Back in the days of only three broadcast networks, no one was in as big a rush as they are today. Commercials seemed epically long and some of them were like mini serials. Remember the Taster’s Choice saga with Anthony Head? Clearly, coffee was as valuable as crude oil, inundating us with each’s own message: Drink me.

But the coffee commercial I was obsessed with this time of year was the Folger’s ad where Peter comes home fresh from college in his letter jacket and surprises everyone. Peter was good looking in his yuppie WASPy amazingness. He cared about other people and was looking forward to surprising his whole family. Plus, he brought presents for everyone. Thoughtful!

Peter was to become my husband. So, I did what any young imaginative gay would do. I wrote a continuation of the commercial in my head.

 

So, what Peter’s mother didn’t know was that not only did I gift him the cable-knit sweater he was wearing (and suggested he bundle up in something other than his moth-eaten letter jacket), but Peter was about to come out to family by ushering me from outside. (I was driving the Beetle, and parked it around the corner–in case we needed to make quick get away from the Jensen’s.)

They’d be surprised, but they loved Peter so much they wouldn’t be able to resist enveloping me into their New England family fold. Plus, I would charm them with all the gifts Peter and I picked out together and that little sister would idolize me to everyone’s annoyance–including mine. We’d laugh, sing carols, drink eggnog and bask in the togetherness of family. Until it was time to go to bed. Peter’s folks would tell Peter his room his ready for him and I’d be comfy in the guest room.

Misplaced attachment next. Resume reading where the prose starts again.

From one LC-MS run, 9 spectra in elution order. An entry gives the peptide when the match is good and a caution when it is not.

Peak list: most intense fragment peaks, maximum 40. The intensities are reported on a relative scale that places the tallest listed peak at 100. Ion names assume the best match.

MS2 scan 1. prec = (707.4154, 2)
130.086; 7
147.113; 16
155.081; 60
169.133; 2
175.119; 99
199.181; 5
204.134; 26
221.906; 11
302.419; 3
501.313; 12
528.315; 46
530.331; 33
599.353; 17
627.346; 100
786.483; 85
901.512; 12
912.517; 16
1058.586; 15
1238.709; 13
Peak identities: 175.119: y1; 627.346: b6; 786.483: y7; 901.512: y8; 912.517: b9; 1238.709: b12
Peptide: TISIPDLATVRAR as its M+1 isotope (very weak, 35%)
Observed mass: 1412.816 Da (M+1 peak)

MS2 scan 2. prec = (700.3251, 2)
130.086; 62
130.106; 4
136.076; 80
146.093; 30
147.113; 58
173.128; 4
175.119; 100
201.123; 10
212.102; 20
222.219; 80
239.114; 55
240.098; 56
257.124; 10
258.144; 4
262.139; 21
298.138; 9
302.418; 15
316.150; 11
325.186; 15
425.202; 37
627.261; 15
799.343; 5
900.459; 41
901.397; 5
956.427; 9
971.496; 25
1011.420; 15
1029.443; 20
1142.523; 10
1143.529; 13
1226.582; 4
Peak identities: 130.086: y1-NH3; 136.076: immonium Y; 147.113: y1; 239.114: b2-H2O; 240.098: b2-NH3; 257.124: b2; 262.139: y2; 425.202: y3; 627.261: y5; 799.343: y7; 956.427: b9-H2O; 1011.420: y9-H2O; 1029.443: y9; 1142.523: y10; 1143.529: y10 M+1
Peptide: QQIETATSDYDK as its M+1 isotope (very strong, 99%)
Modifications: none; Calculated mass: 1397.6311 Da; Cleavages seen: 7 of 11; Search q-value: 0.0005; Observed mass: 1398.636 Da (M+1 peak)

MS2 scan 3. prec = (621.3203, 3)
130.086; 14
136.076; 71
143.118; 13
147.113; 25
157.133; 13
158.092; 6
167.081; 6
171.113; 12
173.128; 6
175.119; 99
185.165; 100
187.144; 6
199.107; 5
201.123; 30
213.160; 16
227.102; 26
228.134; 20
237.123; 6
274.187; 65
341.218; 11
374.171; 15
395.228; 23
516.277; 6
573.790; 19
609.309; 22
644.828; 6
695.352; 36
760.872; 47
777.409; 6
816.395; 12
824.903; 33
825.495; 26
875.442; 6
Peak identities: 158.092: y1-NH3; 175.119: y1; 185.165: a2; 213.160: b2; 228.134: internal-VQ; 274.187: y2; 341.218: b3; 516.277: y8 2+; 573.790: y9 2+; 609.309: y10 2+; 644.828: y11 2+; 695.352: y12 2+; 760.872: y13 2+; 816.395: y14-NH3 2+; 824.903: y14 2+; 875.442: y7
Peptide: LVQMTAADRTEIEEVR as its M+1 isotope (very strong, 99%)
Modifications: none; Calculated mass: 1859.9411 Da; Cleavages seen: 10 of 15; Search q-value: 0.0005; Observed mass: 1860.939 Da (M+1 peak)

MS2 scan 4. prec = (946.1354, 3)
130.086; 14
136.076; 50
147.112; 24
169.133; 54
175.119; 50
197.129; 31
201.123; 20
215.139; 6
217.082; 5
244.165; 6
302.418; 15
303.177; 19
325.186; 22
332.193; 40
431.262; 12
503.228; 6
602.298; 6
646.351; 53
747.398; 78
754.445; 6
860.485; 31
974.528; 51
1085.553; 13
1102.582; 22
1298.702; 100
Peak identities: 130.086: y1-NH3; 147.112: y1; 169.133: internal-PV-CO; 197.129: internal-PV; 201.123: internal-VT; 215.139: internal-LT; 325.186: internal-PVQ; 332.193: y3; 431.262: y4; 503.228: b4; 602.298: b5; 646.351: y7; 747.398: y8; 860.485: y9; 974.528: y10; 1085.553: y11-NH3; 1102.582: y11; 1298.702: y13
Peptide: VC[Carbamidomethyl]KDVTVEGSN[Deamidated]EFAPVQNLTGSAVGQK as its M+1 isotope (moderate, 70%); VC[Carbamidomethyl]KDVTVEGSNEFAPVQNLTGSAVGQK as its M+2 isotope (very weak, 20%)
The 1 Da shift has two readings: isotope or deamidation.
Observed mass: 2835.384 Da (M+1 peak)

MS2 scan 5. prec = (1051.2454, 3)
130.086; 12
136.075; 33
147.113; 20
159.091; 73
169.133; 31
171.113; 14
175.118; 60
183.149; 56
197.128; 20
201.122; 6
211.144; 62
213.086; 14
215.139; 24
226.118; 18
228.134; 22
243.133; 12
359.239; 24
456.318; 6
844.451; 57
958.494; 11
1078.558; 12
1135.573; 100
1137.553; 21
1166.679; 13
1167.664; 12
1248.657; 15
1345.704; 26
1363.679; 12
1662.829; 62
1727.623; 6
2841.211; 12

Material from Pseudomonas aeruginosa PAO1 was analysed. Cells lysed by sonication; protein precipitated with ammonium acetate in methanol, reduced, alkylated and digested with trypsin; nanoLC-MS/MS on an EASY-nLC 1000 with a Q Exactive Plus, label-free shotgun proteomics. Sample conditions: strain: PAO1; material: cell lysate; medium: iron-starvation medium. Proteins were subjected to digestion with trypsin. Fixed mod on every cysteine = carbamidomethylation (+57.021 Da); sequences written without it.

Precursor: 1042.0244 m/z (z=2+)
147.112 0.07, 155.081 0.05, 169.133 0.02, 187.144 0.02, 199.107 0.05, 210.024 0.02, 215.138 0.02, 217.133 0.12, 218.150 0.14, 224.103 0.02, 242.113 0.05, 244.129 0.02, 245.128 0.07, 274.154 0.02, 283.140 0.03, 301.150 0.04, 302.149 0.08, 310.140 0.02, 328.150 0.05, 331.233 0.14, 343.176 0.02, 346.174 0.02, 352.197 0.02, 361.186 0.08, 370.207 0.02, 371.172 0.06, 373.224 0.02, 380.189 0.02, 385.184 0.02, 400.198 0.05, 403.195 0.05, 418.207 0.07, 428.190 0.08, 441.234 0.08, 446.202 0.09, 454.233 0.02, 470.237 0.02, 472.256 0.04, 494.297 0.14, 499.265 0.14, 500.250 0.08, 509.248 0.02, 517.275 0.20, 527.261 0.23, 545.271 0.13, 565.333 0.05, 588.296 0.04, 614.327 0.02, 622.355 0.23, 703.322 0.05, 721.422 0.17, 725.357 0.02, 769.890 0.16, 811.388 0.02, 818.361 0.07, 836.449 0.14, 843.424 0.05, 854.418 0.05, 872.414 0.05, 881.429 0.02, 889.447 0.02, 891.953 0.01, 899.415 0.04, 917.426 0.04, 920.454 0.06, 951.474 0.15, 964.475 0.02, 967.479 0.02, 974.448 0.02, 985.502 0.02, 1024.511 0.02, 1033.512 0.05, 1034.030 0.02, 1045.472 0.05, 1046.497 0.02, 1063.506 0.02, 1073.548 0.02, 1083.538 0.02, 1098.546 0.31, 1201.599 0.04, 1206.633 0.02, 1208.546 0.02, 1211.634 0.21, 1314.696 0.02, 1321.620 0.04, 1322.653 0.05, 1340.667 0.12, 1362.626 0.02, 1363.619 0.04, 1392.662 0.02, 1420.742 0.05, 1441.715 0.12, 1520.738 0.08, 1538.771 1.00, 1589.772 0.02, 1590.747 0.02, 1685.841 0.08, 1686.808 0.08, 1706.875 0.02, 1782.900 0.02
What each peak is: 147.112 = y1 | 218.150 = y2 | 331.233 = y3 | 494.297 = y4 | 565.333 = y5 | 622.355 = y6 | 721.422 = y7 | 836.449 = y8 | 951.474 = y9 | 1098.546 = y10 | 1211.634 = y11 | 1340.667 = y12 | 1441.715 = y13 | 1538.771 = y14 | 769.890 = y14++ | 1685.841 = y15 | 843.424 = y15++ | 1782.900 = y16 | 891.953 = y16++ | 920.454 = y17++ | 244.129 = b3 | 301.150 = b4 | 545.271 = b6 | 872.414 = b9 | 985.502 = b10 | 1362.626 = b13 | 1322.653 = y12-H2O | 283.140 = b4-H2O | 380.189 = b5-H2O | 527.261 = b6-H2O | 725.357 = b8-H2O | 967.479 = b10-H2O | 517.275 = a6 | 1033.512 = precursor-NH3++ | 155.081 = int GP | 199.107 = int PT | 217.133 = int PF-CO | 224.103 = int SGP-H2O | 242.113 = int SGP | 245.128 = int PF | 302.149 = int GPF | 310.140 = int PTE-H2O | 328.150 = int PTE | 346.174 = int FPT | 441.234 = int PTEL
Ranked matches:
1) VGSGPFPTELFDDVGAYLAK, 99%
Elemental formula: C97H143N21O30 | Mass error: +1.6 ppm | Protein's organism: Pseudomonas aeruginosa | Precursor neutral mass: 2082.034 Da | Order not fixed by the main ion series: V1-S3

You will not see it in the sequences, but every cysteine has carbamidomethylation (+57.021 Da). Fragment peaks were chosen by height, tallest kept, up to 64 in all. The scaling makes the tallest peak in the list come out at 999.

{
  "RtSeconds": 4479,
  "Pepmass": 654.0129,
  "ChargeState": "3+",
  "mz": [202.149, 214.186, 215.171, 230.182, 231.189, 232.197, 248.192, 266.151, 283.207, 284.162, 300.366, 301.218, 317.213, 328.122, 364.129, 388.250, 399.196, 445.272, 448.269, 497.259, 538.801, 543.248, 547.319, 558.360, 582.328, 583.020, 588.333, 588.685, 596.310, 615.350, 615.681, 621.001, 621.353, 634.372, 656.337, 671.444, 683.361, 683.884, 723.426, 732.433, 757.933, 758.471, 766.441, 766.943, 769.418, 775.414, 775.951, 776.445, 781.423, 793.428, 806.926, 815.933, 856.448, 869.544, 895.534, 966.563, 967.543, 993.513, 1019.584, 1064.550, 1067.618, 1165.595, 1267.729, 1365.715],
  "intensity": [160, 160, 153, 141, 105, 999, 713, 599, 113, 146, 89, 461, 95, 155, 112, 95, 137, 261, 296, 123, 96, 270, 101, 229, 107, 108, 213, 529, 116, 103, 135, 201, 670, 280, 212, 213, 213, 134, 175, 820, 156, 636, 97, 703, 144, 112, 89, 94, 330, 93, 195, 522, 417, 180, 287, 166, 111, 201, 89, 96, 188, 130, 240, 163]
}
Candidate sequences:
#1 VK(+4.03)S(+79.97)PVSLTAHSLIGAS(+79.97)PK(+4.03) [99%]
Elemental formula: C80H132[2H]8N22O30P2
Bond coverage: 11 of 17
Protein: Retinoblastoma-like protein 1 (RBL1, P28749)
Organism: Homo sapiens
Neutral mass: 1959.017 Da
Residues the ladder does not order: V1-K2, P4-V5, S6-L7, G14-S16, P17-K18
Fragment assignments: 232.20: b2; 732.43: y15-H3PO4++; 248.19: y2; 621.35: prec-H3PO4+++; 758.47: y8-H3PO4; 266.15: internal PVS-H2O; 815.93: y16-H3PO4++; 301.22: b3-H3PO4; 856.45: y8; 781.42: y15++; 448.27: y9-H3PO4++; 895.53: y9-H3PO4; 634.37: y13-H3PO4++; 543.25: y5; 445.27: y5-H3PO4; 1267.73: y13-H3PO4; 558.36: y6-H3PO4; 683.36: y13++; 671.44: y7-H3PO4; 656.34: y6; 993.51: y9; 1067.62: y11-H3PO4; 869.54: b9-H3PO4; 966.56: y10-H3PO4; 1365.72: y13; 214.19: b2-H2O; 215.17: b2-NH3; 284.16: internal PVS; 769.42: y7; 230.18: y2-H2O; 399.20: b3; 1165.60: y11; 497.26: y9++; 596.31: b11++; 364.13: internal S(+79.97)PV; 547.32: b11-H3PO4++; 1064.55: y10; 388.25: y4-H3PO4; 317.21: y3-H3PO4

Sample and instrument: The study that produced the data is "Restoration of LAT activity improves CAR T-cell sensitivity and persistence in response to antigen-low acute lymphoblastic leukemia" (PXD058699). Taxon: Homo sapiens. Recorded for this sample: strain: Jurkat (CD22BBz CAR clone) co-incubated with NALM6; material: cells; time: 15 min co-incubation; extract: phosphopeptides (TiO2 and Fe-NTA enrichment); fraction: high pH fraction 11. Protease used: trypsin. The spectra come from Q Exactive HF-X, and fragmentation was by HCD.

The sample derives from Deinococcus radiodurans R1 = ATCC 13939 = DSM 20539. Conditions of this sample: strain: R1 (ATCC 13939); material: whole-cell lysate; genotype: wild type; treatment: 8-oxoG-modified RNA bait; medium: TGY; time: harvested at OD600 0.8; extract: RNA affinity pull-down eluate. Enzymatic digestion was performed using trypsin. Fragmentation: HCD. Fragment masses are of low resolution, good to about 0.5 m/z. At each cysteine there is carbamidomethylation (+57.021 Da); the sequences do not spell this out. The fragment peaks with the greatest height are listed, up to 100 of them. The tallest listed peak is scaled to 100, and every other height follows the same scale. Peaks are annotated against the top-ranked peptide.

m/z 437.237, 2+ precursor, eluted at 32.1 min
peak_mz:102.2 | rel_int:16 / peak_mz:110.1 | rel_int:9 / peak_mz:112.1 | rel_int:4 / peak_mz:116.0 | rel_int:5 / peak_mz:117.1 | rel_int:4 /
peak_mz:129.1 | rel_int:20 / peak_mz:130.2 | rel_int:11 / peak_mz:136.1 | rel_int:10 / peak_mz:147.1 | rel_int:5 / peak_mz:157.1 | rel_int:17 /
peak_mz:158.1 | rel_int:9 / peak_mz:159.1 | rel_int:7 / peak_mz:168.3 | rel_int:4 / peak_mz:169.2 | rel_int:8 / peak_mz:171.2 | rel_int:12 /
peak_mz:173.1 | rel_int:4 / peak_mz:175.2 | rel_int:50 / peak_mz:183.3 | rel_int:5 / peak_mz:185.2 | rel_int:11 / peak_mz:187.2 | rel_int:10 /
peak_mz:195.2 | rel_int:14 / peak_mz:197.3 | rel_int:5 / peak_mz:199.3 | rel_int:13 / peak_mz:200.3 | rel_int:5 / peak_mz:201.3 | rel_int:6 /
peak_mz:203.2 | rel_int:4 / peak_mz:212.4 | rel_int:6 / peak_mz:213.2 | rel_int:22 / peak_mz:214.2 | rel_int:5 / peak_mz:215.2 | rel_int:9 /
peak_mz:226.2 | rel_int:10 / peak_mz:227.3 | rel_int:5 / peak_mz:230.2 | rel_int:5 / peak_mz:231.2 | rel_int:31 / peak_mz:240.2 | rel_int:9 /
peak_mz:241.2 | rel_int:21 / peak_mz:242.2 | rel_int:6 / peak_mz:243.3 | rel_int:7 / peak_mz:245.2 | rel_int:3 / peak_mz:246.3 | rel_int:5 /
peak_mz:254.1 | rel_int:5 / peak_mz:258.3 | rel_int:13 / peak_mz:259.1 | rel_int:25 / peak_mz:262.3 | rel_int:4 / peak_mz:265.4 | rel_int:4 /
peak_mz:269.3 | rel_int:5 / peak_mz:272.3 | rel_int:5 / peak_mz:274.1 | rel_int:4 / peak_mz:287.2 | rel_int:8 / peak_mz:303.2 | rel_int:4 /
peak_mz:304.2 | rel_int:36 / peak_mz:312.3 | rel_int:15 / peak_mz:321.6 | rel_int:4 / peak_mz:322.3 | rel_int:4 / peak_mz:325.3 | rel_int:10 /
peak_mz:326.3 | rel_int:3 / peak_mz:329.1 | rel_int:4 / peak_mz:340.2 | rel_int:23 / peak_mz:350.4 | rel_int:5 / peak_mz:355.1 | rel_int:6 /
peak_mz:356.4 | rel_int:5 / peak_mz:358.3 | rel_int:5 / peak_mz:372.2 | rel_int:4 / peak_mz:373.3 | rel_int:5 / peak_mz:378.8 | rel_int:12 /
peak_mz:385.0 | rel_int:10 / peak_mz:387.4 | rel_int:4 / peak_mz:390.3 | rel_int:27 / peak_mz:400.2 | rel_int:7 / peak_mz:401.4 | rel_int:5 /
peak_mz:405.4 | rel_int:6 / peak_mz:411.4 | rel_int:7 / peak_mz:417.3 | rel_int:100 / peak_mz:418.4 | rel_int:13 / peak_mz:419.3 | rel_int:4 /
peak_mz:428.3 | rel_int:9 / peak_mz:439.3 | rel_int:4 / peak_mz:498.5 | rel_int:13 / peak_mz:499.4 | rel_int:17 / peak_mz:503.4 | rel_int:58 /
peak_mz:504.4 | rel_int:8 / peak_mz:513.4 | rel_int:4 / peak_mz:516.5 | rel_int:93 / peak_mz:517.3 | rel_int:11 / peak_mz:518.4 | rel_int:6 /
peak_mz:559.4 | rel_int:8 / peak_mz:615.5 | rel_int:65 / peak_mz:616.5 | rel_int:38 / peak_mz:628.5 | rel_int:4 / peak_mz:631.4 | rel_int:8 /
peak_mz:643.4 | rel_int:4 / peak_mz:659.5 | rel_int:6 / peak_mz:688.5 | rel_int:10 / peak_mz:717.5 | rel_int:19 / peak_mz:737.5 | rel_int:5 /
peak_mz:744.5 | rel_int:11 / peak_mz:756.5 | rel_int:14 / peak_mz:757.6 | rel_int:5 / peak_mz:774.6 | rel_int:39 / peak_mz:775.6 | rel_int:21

That’s when I’d smile and say “thank you, but we’ve got a room at the Four Seasons. Merry Christmas!”

Peter and I would tool off in his Beetle (well, I paid for half of it) and drive to downtown Anytown, USA and snuggle in the 1200 thread count Egyptian cotton sheets that night and wake up to room service in the morning. We’d stop by the Jensen’s on the way out of town to go skiing before heading back to campus. The Jensen’s would hate to see us go. His mom would hug me warmly as we said good bye, and I’d thank her for her hospitality before asking for gift a gift receipt for the riding boots she’d given me (riding boots? really?).

We’d spend next Christmas with my family.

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